Governor Brown has until October 13 to sign or veto the measure.

Friday, September 13, 2013

DeMaio Receives Endorsement from Anti-Immigration, Anti-Gay, Washington Republican

Today Carl DeMaio – the handpicked candidate of national Republicans – received the endorsement of another out-of-touch, radical Washington Republican, Congressman Tom McClintock. Congressman McClintock’s extreme voting record and hateful rhetoric is completely out of touch with San Diego’s middle class families.

As one of the most conservative Members of Congress – voting with his party 90 percent of the time – Congressman McClintock routinely puts his extreme ideology before solutions, whether it’s cosponsoring a bill to redefine rape, proclaiming that “there’s only one race here, it’s the American race,” or supporting a constitutional amendment to ban gay marriage.

“Carl DeMaio claims that he’s a ‘new generation Republican,’ but the company he keeps tells a different story: that he’s just another out-of-touch Tea Party Republican,” said Matt Inzeo of the Democratic Congressional Campaign Committee. “With Carl DeMaio’s embrace of Tea Party Congressman Tom McClintock, San Diego voters should be worried, since McClintock’s priorities are so out of whack – saying that ‘there’s only one race here, it’s the American race,’ cosponsoring a bill to redefine rape, and supporting a constitutional amendment to ban gay marriage. It’s clear that Carl DeMaio truly is Washington Republicans’ favorite candidate, and is choosing to put his political party ahead of standing up for the hardworking middle class families of San Diego.”


Member of the Tea Party Caucus. Congressman McClintock is a member of the Tea Party Caucus in Congress. [McClatchy, 5/09/12]

McClintock on Immigration: “There’s Only One Race Here, It’s the American Race.” On August 14, 2013, “Rep. Tom McClintock (R-CA) took a strong stand against multiculturalism at a town hall meeting, arguing that immigrants need to shed their culture, become “the American race,” and if they’re unwilling to do so, “reevaluate” whether they want to be in this country in the first place. ‘There’s only one race here, it’s the American race. And the only way you accomplish that is through assimilation. That is what our immigration laws are designed to promote, and that is precisely what illegal immigration undermines…[..] If immigrants aren’t willing to shed their past culture, said McClintock, “then perhaps that is nature’s way of telling you that, maybe, you should reevaluate your options,’ said McClintock.” [Think Progress, 8/14/13]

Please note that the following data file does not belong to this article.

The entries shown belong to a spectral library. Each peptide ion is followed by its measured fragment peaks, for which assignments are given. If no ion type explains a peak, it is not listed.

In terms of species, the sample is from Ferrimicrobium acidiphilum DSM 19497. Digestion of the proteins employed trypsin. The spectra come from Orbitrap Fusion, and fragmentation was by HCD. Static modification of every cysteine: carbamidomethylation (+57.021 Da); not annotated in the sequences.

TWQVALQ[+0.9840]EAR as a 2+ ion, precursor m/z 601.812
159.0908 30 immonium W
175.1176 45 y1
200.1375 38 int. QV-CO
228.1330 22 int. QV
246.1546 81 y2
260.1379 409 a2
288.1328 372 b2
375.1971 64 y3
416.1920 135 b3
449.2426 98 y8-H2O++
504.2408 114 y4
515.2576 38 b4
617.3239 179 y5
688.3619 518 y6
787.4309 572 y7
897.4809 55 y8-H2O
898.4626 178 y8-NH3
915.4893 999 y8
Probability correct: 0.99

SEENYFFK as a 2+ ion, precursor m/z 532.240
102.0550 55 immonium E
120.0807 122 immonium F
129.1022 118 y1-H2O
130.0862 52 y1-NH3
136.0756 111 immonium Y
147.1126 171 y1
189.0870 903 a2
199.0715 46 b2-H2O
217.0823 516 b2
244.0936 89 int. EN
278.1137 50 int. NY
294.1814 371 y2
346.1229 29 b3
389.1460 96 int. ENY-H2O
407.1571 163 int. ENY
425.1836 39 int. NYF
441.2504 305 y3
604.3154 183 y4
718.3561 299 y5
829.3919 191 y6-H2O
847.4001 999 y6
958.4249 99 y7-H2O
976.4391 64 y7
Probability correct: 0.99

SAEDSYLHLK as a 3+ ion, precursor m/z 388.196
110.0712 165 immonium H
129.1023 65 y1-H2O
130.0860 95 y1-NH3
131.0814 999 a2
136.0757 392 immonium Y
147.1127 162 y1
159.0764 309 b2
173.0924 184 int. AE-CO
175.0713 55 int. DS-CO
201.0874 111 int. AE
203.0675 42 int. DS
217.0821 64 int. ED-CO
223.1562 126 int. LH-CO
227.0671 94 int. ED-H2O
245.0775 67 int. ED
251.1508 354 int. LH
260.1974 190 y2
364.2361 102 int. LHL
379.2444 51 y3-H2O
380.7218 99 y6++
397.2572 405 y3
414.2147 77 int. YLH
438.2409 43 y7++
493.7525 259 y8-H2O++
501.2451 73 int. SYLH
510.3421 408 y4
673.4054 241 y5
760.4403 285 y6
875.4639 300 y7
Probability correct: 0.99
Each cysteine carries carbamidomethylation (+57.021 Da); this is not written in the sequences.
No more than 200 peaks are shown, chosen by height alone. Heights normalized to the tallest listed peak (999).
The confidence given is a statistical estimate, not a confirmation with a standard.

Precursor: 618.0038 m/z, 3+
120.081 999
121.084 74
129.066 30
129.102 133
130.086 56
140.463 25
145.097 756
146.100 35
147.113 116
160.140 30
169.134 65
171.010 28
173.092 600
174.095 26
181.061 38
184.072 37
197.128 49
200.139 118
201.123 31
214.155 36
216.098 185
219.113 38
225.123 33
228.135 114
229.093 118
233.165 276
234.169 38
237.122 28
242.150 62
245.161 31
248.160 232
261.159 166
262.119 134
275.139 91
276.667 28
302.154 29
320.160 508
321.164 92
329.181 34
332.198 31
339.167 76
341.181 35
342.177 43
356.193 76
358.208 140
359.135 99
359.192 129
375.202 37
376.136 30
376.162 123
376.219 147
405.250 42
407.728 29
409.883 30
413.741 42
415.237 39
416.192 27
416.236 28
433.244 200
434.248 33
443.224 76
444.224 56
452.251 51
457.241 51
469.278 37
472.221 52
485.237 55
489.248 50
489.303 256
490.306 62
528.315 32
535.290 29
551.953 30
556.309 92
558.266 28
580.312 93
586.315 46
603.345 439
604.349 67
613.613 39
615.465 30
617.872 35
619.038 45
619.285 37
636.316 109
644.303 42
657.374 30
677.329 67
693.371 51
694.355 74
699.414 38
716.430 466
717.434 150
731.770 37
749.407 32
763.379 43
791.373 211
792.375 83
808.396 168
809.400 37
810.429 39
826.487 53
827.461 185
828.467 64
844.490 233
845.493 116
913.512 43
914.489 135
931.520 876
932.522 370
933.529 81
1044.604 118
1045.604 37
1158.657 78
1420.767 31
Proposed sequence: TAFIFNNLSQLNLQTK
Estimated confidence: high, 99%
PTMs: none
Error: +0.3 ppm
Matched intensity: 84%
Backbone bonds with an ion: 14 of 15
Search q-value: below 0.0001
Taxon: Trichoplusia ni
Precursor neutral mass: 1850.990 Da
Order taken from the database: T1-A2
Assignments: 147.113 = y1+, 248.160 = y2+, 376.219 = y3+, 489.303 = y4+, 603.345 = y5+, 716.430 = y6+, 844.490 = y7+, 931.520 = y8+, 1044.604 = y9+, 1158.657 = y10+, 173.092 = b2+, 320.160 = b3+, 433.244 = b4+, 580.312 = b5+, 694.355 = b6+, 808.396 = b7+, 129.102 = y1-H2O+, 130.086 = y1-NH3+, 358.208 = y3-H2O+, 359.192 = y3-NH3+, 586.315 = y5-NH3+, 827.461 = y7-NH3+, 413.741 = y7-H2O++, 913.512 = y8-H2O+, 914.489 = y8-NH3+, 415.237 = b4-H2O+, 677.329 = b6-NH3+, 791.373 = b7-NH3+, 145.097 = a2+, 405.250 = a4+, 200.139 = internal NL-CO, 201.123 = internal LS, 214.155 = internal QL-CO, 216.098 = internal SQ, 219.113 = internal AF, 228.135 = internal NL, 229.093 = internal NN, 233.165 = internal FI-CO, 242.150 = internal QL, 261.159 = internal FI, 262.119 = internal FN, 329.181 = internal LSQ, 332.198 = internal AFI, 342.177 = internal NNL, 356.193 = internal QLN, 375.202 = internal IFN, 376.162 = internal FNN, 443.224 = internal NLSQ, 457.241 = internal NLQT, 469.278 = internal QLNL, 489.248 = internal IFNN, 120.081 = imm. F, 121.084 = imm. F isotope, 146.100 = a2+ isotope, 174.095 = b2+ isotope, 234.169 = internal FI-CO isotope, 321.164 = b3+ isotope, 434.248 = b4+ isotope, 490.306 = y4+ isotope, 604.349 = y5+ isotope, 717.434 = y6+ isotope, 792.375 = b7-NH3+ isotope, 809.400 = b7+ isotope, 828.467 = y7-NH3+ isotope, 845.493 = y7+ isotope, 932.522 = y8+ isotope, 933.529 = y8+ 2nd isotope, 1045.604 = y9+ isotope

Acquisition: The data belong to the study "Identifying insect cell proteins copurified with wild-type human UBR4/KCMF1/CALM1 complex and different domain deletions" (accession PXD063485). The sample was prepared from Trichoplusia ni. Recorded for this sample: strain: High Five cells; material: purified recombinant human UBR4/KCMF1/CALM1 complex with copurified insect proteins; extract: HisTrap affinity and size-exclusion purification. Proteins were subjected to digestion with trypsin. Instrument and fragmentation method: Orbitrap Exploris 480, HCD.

Co-Sponsored Bill to Redefine Rape. In 2011, McClintock co-sponsored the No Taxpayer Funding for Abortions Act, which would redefine a ban on federal funding for abortions to exempt only “forcible rape” and not “rape” generally. Under the language proposed by the No Taxpayer Funding for Abortions Act, rape becomes “forcible rape.” The Washington Post reported that the bill’s critics believed “the modifier could distinguish it from other kinds of sexual assault that are typically recognized as rape, including statutory rape and attacks that occur because of drugs or verbal threats.” [HR 3 Co-Sponsors, 112th Congress; Washington Post, 2/01/11]

Part of Ongoing Effort to Amend Constitution to Ban Gay Marriage. In 2013, after the Supreme Court’s decision to strike down the Defense of Marriage Act, McClintock along with other House conservatives sought to reintroduce a constitutional amendment to ban gay marriage. McClintock “criticized the 5-4 court decision as ‘ideologically driven and legally inconsistent.’” [The Hill, 6/26/13]